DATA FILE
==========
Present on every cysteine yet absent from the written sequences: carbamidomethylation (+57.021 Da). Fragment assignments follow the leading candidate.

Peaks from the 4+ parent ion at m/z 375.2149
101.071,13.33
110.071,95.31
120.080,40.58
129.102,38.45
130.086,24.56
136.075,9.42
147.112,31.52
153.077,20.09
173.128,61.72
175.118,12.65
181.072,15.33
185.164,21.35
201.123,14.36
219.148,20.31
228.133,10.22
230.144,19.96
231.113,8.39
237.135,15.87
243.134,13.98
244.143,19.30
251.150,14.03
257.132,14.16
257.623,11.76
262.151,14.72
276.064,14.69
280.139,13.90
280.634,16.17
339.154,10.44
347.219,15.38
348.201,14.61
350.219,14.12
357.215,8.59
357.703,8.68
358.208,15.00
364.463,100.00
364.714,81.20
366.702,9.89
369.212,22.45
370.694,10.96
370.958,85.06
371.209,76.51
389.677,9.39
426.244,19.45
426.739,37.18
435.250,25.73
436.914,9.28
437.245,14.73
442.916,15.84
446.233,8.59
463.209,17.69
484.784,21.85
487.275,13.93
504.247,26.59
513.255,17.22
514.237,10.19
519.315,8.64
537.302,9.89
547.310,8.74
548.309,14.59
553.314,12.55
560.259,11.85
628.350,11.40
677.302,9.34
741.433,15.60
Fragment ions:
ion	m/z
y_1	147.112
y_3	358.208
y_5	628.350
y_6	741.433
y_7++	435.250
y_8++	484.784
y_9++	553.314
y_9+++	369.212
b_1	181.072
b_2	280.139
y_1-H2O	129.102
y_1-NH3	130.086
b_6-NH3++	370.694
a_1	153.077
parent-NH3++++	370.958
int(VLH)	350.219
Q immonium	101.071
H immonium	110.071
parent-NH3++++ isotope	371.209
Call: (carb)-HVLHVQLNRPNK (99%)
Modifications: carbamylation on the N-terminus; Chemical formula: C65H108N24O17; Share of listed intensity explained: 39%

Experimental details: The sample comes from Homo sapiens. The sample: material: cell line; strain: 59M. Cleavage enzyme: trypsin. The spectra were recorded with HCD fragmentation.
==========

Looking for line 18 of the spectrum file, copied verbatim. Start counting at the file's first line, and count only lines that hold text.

230.144,19.96